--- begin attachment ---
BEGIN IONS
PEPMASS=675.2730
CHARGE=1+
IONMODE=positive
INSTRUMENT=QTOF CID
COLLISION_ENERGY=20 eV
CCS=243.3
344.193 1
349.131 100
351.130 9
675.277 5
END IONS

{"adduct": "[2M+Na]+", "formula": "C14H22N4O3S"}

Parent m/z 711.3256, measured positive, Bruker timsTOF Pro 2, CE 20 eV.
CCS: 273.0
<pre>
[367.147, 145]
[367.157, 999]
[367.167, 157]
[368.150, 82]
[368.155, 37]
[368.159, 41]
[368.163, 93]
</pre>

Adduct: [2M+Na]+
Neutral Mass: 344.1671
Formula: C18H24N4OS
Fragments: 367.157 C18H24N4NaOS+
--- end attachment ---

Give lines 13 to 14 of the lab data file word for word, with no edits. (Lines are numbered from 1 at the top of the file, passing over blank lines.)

{"adduct": "[2M+Na]+", "formula": "C14H22N4O3S"}

Parent m/z 711.3256, measured positive, Bruker timsTOF Pro 2, CE 20 eV.